Be prepared for the PCs to have passive resistances that reveal the pits to them, or at least to argue that they should. My advice would be to forget about a map and play it all abstractly. High perception can get them successes, but not figure out the whole thing. On the other hand, since they're not exactly at their ease, it can be argued that they can't rely on passive checks or take 10 in this scenario.

Finally, I'd like to commend you for combining multiple activities in one encounter. This is what I try to do, and I believe it's much more interesting that combat or skill challenges entirely on their own. Good luck.

[N]o difference is less easily overcome than the difference of opinion about semi-abstract questions. - L. Tolstoy

Really, it's up to you:  whatever makes sense in your world, and seems like the most fun for your players.  When in doubt, aim for a sense of consistency:  what did I do the last time a similar situation came up?  (If nothing like it has ever come up before, you are free to set a precedent, and to break precedent later if it makes for a more interesting story.)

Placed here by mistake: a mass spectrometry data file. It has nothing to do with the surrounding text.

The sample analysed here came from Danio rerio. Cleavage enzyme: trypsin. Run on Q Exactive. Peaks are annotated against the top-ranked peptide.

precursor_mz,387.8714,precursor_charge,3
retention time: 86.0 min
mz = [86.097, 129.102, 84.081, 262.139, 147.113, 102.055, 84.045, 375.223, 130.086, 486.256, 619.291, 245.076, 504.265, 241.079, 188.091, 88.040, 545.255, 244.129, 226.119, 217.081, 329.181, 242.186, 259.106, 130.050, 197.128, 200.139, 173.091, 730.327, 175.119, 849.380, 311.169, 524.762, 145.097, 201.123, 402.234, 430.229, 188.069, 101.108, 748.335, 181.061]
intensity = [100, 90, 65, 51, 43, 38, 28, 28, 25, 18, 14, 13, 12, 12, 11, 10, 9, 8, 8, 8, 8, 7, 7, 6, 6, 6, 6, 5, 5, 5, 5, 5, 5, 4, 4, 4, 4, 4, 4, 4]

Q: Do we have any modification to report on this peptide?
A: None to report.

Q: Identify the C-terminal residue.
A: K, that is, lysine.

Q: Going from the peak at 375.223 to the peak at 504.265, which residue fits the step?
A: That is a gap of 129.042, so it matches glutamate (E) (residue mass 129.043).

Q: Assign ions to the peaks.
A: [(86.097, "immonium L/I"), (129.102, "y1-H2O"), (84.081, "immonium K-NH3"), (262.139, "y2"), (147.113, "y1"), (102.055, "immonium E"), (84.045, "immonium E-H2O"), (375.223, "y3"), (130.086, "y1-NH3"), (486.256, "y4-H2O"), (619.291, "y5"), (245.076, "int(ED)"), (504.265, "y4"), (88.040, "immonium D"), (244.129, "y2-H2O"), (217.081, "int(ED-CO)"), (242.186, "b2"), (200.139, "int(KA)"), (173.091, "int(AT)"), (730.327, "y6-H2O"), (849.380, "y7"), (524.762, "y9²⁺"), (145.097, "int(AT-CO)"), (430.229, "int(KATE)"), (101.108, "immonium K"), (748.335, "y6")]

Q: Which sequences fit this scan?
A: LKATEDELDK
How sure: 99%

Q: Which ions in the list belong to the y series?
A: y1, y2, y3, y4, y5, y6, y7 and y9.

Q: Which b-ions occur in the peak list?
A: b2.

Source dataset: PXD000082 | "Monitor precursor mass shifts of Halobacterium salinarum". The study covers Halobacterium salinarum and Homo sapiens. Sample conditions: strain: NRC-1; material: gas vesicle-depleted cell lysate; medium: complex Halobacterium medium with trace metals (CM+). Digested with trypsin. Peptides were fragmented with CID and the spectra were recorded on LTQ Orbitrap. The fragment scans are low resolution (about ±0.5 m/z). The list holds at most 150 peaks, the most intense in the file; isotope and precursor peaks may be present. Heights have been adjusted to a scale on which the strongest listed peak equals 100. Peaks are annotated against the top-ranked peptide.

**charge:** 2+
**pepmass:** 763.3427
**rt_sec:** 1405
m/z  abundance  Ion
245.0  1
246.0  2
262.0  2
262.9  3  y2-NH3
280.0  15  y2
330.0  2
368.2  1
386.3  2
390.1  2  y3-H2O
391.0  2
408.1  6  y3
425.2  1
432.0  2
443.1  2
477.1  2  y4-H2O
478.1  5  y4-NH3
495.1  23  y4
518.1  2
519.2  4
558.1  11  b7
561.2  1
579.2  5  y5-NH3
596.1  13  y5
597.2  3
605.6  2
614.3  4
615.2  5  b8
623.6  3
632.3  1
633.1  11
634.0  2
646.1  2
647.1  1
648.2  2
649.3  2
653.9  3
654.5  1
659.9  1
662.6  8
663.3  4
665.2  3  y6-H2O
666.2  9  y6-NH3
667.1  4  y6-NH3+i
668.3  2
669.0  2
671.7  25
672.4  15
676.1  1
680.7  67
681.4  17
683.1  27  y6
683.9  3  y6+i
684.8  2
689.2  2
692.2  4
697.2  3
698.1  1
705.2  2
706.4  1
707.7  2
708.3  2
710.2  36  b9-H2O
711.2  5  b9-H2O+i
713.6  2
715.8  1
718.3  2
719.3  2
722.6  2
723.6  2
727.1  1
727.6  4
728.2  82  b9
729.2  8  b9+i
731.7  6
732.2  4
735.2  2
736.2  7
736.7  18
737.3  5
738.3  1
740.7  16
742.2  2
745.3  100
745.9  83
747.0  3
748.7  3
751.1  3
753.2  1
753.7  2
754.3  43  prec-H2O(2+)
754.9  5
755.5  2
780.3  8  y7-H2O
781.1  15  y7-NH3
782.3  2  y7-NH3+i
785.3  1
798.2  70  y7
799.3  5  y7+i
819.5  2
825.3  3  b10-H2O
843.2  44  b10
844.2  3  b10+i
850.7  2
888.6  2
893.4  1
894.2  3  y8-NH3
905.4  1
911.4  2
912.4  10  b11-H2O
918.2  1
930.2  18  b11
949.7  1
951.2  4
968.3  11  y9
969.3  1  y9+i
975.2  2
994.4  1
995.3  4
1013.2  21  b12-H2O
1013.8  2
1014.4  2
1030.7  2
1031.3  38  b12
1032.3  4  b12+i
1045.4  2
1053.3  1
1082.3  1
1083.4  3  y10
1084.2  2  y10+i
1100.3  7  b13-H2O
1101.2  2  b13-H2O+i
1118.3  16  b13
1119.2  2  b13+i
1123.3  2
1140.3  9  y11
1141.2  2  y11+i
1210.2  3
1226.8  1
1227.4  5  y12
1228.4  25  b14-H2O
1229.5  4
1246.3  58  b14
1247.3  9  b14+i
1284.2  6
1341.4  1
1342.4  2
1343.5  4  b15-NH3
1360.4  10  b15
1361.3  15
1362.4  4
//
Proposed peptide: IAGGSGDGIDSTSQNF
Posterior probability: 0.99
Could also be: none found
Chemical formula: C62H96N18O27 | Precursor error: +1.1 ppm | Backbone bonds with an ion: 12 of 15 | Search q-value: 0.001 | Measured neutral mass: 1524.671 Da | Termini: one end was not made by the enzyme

If it helps, you can choose to think of the Gelatious Cube as being a variation on the title monster from the classic horror movie (and remakes), The Blob:  it can flow into, over, and around pits or obstacles as needed, and gunshots and their fantasy equivalent do not do critical hit damage to it.  If you wish, the GC might flow into a sufficiently large or deep pit and have trouble getting back out of it, or it might flow around or over the pit; it might take damage from traps it manages to set off and recoil, pause or retreat, or it might flow over and around triggers without setting off the traps, or it might take damage but still flow through the trap without slowing.  Whatever tells the sort of story you want to tell